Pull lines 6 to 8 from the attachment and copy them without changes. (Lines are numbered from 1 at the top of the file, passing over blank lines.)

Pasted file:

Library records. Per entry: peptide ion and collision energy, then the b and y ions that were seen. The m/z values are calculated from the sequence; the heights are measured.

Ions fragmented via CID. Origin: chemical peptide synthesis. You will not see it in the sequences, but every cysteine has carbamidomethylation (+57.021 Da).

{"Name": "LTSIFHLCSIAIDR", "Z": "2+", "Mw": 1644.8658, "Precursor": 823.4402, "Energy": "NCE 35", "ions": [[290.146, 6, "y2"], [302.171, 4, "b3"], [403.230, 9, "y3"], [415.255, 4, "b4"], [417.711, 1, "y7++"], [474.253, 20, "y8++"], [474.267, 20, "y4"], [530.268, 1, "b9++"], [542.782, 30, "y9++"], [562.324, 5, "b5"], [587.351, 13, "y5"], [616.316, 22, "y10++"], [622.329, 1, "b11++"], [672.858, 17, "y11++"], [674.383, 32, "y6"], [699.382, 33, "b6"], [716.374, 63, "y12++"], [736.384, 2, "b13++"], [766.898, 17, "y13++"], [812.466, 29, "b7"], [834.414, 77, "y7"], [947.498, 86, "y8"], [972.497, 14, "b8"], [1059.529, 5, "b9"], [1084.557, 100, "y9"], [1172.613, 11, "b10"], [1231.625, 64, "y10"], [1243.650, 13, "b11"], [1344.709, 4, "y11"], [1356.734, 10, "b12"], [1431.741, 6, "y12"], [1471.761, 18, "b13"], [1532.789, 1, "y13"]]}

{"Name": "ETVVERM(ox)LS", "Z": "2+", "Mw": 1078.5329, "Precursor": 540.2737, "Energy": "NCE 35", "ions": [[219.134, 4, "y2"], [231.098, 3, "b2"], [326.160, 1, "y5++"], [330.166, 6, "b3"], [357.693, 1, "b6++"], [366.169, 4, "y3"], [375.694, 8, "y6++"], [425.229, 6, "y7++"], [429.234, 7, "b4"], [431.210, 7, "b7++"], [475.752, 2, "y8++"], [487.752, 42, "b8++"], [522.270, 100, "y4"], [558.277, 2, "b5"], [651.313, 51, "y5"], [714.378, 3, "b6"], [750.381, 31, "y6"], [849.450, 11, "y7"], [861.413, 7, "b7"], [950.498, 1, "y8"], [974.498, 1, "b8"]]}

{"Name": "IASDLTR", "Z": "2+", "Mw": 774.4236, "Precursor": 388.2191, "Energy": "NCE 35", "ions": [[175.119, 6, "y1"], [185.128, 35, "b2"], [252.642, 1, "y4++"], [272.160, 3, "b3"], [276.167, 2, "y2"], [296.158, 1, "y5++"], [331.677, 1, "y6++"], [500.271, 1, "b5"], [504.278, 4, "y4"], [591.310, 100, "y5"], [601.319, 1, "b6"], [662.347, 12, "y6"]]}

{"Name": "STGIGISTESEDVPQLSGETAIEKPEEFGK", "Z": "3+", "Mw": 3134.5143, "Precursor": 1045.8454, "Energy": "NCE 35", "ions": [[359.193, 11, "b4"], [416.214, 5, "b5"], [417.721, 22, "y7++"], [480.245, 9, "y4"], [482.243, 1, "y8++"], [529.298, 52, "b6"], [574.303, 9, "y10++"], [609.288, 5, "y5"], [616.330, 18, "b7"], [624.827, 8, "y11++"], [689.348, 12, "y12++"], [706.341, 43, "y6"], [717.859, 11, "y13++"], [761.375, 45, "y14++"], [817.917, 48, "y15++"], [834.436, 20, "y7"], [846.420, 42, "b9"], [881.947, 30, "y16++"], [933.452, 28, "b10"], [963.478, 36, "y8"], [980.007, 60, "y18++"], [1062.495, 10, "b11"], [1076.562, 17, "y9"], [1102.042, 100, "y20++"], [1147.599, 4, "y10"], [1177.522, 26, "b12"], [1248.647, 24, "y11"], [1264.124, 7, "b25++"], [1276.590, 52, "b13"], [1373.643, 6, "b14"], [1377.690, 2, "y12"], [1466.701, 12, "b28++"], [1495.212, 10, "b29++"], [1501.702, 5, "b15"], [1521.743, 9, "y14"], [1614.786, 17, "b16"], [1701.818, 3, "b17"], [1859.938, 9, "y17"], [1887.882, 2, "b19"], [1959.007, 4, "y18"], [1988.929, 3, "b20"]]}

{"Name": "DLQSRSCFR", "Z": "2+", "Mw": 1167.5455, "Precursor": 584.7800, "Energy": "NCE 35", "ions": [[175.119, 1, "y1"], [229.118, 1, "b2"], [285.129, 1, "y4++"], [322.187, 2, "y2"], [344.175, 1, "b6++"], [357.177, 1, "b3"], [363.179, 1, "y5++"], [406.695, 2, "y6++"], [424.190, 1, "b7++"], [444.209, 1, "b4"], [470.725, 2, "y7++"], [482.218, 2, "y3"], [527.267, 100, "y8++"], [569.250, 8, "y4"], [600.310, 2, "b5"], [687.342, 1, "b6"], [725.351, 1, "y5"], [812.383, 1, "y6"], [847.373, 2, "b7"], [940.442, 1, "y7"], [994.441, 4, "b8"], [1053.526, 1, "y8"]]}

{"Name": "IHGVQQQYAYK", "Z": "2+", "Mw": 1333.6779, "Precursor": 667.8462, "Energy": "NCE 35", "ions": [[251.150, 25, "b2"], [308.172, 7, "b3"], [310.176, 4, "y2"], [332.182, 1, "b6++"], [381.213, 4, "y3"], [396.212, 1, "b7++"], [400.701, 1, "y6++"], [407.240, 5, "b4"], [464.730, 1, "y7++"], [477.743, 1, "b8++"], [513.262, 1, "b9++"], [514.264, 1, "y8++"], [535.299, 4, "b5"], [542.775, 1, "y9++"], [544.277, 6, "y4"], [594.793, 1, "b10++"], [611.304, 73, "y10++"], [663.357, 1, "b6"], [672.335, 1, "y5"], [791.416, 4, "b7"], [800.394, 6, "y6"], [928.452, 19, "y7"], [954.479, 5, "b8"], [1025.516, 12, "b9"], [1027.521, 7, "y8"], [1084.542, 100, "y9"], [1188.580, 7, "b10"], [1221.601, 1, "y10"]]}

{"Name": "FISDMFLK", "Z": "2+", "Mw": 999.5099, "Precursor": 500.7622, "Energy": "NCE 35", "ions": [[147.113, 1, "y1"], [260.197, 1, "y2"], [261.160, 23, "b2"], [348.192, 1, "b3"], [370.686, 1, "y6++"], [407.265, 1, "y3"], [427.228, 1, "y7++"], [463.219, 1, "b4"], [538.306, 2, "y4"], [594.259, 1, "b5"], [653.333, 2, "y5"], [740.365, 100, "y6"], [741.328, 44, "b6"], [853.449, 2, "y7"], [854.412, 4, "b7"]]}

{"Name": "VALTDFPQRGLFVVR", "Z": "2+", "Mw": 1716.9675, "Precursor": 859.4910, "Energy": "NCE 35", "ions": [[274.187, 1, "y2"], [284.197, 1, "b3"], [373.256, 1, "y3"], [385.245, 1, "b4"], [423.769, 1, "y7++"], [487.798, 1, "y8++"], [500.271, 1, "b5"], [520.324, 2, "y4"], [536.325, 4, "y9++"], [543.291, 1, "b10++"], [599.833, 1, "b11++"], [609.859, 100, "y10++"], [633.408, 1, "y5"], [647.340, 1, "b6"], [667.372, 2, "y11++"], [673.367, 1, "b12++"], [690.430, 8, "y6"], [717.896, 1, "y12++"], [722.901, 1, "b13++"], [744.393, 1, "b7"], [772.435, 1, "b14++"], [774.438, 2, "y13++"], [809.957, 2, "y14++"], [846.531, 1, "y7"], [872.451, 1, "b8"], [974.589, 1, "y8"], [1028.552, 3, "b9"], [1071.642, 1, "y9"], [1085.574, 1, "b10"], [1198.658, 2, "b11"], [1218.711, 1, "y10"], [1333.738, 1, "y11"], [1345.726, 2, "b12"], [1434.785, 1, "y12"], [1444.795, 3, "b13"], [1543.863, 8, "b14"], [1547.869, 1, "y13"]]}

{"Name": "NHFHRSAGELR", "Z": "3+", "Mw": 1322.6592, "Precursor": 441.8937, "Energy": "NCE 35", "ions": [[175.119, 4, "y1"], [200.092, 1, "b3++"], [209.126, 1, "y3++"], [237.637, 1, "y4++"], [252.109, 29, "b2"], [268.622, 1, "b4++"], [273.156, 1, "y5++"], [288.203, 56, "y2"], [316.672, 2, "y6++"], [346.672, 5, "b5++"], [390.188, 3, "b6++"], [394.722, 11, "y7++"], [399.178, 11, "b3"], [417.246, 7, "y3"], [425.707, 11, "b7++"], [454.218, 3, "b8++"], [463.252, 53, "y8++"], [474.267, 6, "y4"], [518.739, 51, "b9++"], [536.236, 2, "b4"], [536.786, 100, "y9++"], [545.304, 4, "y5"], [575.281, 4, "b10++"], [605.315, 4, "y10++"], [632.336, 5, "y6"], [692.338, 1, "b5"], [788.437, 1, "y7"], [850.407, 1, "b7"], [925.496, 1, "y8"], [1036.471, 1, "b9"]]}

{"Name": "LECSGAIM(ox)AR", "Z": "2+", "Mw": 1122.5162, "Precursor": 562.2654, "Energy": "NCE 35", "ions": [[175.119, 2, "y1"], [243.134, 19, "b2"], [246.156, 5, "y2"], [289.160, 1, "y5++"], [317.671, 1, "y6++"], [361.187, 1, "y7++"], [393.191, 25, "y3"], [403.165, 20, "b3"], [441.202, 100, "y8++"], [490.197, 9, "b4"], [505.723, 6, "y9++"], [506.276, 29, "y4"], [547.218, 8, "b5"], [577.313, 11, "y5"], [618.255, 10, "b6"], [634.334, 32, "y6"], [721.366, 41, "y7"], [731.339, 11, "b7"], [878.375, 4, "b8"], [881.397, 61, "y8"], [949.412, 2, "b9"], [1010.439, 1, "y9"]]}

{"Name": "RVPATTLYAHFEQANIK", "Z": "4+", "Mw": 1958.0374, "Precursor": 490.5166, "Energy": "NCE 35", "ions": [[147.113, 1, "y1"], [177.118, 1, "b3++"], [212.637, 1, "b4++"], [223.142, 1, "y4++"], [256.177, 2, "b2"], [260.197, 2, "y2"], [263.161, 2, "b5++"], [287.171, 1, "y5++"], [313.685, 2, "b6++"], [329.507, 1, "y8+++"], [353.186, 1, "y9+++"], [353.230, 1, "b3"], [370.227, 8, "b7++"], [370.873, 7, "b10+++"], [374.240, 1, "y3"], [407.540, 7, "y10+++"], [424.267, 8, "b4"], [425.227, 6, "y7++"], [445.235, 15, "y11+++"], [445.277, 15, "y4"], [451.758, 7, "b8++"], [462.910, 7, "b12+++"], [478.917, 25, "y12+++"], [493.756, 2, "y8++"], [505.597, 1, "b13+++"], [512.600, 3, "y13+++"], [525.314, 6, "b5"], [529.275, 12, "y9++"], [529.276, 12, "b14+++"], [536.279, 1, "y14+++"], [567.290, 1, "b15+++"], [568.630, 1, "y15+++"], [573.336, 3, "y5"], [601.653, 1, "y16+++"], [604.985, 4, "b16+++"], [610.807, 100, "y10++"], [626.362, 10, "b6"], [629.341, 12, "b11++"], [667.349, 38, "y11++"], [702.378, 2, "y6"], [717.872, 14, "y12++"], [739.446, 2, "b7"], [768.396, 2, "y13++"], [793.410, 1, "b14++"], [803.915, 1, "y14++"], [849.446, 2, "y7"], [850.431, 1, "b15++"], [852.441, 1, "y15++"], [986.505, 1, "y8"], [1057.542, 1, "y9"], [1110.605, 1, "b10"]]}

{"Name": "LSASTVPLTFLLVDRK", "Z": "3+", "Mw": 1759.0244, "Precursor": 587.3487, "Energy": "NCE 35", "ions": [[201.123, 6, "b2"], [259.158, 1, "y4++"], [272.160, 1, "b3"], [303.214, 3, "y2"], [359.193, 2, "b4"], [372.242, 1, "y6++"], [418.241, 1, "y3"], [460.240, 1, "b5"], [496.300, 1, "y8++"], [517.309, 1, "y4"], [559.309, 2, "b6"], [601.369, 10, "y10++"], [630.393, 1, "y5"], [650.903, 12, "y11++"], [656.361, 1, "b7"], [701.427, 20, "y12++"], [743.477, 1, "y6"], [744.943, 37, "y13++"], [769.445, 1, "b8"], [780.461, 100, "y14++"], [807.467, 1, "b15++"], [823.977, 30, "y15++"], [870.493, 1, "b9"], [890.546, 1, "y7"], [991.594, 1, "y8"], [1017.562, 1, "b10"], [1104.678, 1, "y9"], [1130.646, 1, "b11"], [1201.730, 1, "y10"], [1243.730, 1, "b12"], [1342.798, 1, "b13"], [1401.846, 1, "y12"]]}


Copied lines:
{"Name": "STGIGISTESEDVPQLSGETAIEKPEEFGK", "Z": "3+", "Mw": 3134.5143, "Precursor": 1045.8454, "Energy": "NCE 35", "ions": [[359.193, 11, "b4"], [416.214, 5, "b5"], [417.721, 22, "y7++"], [480.245, 9, "y4"], [482.243, 1, "y8++"], [529.298, 52, "b6"], [574.303, 9, "y10++"], [609.288, 5, "y5"], [616.330, 18, "b7"], [624.827, 8, "y11++"], [689.348, 12, "y12++"], [706.341, 43, "y6"], [717.859, 11, "y13++"], [761.375, 45, "y14++"], [817.917, 48, "y15++"], [834.436, 20, "y7"], [846.420, 42, "b9"], [881.947, 30, "y16++"], [933.452, 28, "b10"], [963.478, 36, "y8"], [980.007, 60, "y18++"], [1062.495, 10, "b11"], [1076.562, 17, "y9"], [1102.042, 100, "y20++"], [1147.599, 4, "y10"], [1177.522, 26, "b12"], [1248.647, 24, "y11"], [1264.124, 7, "b25++"], [1276.590, 52, "b13"], [1373.643, 6, "b14"], [1377.690, 2, "y12"], [1466.701, 12, "b28++"], [1495.212, 10, "b29++"], [1501.702, 5, "b15"], [1521.743, 9, "y14"], [1614.786, 17, "b16"], [1701.818, 3, "b17"], [1859.938, 9, "y17"], [1887.882, 2, "b19"], [1959.007, 4, "y18"], [1988.929, 3, "b20"]]}

{"Name": "DLQSRSCFR", "Z": "2+", "Mw": 1167.5455, "Precursor": 584.7800, "Energy": "NCE 35", "ions": [[175.119, 1, "y1"], [229.118, 1, "b2"], [285.129, 1, "y4++"], [322.187, 2, "y2"], [344.175, 1, "b6++"], [357.177, 1, "b3"], [363.179, 1, "y5++"], [406.695, 2, "y6++"], [424.190, 1, "b7++"], [444.209, 1, "b4"], [470.725, 2, "y7++"], [482.218, 2, "y3"], [527.267, 100, "y8++"], [569.250, 8, "y4"], [600.310, 2, "b5"], [687.342, 1, "b6"], [725.351, 1, "y5"], [812.383, 1, "y6"], [847.373, 2, "b7"], [940.442, 1, "y7"], [994.441, 4, "b8"], [1053.526, 1, "y8"]]}

{"Name": "IHGVQQQYAYK", "Z": "2+", "Mw": 1333.6779, "Precursor": 667.8462, "Energy": "NCE 35", "ions": [[251.150, 25, "b2"], [308.172, 7, "b3"], [310.176, 4, "y2"], [332.182, 1, "b6++"], [381.213, 4, "y3"], [396.212, 1, "b7++"], [400.701, 1, "y6++"], [407.240, 5, "b4"], [464.730, 1, "y7++"], [477.743, 1, "b8++"], [513.262, 1, "b9++"], [514.264, 1, "y8++"], [535.299, 4, "b5"], [542.775, 1, "y9++"], [544.277, 6, "y4"], [594.793, 1, "b10++"], [611.304, 73, "y10++"], [663.357, 1, "b6"], [672.335, 1, "y5"], [791.416, 4, "b7"], [800.394, 6, "y6"], [928.452, 19, "y7"], [954.479, 5, "b8"], [1025.516, 12, "b9"], [1027.521, 7, "y8"], [1084.542, 100, "y9"], [1188.580, 7, "b10"], [1221.601, 1, "y10"]]}